In Australia there is a similar case. Indigenous people are defending their land against Indian industrial conglomerate Adani’s proposed Carmichael coal mine. The mine would be Australia’s largest ever coal mine, and the third largest in the world. A UN Special Rapporteur reported that indigenous people opposing the mine face severe social costs upon their lives.

Despite this, the Wangan and Jagalingou Traditional Owners Council stand resolute in their opposition, describing that the proposed mine would “tear the heart out” of their ancestral lands. Yet, instead of phasing out heavy polluting fossil fuels’ industries, carbon markets have been widely championed as a magic bullet to address climate change. Carbon markets, through the trade in carbon credits, are understood to enable high-emitting countries and sectors to offset their pollution – rather than curb it. This is done through support for activities that absorb greenhouse gases elsewhere. The aviation sector, one of the highest-emitting sectors globally, widely champion carbon offset as a key strategy in becoming carbon neutral. Their emissions doubled between 1990 and 2006, and with predictions this could increase a further 70 percent by 2020.

Carbon market projects, including Reduction of Emissions from Deforestation and Degradation (REDD) type projects, carbon capture and forestry schemes, are concentrated in developing countries. They have mixed outcomes for people on the ground.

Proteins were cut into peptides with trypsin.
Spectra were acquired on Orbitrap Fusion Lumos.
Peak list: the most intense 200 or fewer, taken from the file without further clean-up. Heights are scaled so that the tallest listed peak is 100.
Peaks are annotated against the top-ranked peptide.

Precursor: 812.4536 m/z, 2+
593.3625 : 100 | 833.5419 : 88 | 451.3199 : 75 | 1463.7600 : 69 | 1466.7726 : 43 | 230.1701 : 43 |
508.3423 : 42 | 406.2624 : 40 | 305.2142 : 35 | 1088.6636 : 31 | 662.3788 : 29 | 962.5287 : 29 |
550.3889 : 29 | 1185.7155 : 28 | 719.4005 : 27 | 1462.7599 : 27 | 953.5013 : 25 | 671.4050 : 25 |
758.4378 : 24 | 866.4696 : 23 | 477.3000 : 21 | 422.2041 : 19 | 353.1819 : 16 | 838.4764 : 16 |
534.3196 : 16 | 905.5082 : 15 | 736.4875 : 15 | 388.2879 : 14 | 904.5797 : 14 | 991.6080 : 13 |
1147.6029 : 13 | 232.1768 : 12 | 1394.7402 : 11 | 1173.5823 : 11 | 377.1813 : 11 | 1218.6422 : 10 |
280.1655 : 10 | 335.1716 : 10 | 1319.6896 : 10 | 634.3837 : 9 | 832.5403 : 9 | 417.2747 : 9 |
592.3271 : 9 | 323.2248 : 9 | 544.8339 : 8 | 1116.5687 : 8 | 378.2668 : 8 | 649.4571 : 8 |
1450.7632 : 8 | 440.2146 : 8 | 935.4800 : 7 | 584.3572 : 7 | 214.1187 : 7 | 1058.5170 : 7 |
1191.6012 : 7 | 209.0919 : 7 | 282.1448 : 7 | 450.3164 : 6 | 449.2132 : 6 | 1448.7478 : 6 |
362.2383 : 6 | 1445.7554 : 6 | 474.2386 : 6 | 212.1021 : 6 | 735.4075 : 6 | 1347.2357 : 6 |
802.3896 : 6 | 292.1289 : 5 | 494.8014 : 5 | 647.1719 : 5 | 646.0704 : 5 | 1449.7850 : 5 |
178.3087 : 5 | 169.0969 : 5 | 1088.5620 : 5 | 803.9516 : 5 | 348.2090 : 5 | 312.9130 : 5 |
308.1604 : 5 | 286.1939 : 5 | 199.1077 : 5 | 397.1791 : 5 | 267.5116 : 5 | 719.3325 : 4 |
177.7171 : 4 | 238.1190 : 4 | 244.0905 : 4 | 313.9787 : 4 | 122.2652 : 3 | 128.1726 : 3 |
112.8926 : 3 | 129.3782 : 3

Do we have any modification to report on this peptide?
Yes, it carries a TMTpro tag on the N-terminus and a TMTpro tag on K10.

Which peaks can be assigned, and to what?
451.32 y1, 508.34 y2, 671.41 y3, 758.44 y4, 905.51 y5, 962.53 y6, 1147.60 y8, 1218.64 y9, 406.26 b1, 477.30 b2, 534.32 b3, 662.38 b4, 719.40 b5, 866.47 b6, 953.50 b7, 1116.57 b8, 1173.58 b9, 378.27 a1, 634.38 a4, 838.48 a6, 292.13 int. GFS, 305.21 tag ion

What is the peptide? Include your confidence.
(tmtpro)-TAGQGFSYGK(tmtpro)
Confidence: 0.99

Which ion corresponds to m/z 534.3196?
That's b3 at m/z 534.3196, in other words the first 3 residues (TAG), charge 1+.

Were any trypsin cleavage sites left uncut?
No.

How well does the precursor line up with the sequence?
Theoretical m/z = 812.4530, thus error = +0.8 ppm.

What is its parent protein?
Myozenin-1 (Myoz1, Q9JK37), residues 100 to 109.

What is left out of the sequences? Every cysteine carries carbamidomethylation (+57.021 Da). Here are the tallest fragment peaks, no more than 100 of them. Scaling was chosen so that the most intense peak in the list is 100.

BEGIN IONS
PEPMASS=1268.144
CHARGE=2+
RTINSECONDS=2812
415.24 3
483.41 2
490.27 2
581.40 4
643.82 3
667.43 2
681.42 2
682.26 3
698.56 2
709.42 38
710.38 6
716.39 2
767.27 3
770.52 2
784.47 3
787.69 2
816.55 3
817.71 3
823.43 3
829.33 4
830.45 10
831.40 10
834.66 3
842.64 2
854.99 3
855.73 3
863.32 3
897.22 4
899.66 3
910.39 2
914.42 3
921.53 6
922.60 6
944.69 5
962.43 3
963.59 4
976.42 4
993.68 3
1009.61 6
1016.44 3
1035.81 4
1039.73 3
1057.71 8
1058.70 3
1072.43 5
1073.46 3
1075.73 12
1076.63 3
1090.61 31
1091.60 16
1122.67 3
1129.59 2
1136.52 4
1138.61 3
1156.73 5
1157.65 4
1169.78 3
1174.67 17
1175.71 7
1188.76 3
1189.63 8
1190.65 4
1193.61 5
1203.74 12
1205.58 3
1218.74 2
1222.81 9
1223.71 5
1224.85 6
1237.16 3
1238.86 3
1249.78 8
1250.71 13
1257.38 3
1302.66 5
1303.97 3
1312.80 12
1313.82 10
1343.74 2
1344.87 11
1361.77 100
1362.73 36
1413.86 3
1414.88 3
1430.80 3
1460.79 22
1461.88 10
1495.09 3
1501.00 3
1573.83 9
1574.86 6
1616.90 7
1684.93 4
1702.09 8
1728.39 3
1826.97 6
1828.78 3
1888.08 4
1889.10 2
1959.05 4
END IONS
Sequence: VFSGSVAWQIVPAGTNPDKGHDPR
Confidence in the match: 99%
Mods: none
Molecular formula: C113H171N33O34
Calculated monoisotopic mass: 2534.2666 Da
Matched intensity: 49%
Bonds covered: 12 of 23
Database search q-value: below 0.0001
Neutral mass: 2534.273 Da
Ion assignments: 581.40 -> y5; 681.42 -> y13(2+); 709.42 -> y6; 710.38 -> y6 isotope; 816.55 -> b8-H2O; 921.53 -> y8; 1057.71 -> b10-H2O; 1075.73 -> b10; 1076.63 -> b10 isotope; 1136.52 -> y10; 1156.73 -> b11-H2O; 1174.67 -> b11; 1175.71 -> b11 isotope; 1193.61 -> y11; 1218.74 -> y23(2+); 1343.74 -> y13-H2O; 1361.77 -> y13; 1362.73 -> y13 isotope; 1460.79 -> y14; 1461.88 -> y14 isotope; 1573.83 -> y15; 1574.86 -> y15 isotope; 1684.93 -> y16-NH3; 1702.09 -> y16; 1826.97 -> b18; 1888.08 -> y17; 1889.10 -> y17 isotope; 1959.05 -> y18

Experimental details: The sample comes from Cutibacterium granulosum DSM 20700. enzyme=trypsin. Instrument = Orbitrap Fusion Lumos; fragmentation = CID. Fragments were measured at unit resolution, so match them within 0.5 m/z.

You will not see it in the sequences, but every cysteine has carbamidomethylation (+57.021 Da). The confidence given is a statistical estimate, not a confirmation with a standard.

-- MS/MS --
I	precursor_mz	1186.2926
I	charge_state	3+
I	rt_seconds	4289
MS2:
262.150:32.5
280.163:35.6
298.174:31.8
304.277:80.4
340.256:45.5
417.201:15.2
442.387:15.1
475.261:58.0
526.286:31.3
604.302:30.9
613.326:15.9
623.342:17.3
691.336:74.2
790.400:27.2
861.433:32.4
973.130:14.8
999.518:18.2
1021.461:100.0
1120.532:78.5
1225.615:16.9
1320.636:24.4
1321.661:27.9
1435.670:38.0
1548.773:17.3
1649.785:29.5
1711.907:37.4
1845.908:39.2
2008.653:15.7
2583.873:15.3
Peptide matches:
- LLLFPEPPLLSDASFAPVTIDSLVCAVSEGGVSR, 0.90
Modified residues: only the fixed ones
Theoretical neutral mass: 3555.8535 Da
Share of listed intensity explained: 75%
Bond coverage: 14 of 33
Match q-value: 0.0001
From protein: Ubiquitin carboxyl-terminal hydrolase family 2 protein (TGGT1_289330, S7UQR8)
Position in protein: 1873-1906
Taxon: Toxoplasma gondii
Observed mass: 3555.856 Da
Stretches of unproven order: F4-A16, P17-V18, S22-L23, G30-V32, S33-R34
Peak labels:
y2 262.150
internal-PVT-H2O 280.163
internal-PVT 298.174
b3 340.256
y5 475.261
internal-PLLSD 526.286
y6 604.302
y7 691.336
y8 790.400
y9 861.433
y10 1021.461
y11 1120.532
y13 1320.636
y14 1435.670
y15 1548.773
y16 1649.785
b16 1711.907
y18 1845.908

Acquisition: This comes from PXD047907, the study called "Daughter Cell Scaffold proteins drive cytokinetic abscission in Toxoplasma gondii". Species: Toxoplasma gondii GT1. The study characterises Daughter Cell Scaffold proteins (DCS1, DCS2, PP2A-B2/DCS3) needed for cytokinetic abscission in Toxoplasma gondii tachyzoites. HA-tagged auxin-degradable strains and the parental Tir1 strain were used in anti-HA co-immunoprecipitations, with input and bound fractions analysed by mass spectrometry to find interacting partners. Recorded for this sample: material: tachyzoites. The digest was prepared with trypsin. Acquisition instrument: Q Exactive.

In some cases, communities and civil society have effectively negotiated to deliver some benefits, including local employment, access to timber and other forest products. In many other cases, however, local communities are excluded from land – often after being forcibly and violently removed – as well as being denied access to natural assets like water and forest resources.

The case of Green Resources, one of the largest industrial plantation forestry operations in Africa, powerfully demonstrates this impact. The cessation of payment by its carbon credit buyer, the Swedish Energy Agency, has been a direct outcome of exposure of the companies’ environmental and human rights abuses.

Ambitious action to address climate change remains constrained, especially with the developed world continuing to play handmaiden to the fossil fuel industries, and climate talks corrupted by fossil fuel interests.

Global Indigenous and human rights movements – like those opposing the oil, coal and gas industries – are charting a path for a fair and just transition to a low carbon energy future.

It is these rights, articulated by the UN, not fossil fuels and markets, that must be at the heart of responses to the climate crisis.

Lyons is an associate Professor Environment and Development Sociology, The University of Queensland. This article first appeared in